Given these advantages and disadvantages, it makes sense to use a license-free wireless backbone if you are reasonably certain that interference levels (both from other networks and from your own network) will remain reasonably low.

Dedicated Versus Shared Backbone Bandwidth

Wireless backbone links can be either of the following:

  • Dedicated to providing only backbone bandwidth.

  • Shared between backbone bandwidth and last-mile bandwidth. Examples of shared bandwidth include mesh networks and 802.11b repeaters that both connect end users and provide backbone connectivity for other APs.

Heavy bandwidth demands at one AP can cause slow performance at other APs. If possible, try to avoid sharing wireless link bandwidth between backbone use and last-mile access use. If you choose to share backbone bandwidth, you might find it necessary to use additional routers throughout the backbone to allocate and manage the bandwidth demands.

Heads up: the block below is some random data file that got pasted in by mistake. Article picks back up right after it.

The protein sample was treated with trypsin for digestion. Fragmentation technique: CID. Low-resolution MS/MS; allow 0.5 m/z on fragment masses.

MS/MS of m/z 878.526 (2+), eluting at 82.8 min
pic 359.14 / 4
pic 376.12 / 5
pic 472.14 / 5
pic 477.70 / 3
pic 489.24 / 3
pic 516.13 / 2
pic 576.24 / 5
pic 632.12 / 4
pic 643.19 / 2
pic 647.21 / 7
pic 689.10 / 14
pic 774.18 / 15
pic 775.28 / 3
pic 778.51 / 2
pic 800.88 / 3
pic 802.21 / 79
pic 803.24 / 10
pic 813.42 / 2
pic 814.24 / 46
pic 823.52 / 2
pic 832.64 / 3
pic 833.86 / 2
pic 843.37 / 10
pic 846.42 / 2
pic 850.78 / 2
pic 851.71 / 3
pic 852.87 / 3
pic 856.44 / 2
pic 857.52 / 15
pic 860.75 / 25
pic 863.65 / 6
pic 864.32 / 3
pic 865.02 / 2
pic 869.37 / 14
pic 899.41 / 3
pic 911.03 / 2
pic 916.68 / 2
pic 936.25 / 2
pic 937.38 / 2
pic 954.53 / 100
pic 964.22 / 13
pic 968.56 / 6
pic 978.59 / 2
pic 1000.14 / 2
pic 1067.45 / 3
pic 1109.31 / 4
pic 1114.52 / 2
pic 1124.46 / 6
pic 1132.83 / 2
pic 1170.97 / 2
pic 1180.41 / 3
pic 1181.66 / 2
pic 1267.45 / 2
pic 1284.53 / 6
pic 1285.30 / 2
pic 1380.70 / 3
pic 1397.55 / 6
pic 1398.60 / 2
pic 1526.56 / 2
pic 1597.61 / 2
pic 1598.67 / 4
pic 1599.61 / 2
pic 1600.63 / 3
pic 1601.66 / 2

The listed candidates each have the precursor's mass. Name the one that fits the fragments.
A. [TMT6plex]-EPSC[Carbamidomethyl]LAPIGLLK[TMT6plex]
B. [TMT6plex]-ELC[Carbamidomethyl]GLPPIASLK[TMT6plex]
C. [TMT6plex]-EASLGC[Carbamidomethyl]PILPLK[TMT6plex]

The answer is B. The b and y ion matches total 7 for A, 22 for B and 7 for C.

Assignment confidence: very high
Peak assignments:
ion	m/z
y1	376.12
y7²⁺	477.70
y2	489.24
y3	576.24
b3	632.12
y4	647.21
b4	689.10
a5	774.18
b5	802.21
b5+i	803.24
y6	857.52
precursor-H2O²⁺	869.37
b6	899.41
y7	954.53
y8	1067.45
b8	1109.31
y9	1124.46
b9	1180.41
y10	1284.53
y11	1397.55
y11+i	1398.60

AP Feature Decisions

The list that follows describes some of the key decisions that you need to make as you select your AP equipment:

  • Frequency band—Your choice of frequency band is probably the most important equipment decision that you will make. The difference in wireless propagation characteristics and interference levels between the license-free bands means that a poor decision here might result in an unusable network. Before making this decision, you should review the propagation characteristics of each band (discussed earlier in this chapter). You should also perform a wireless site survey (see Chapter 4, "Performing Site Surveys") to determine potential interference levels on a frequency band before you select equipment for that band. The information in Chapter 8 can help you if you find high levels of interference.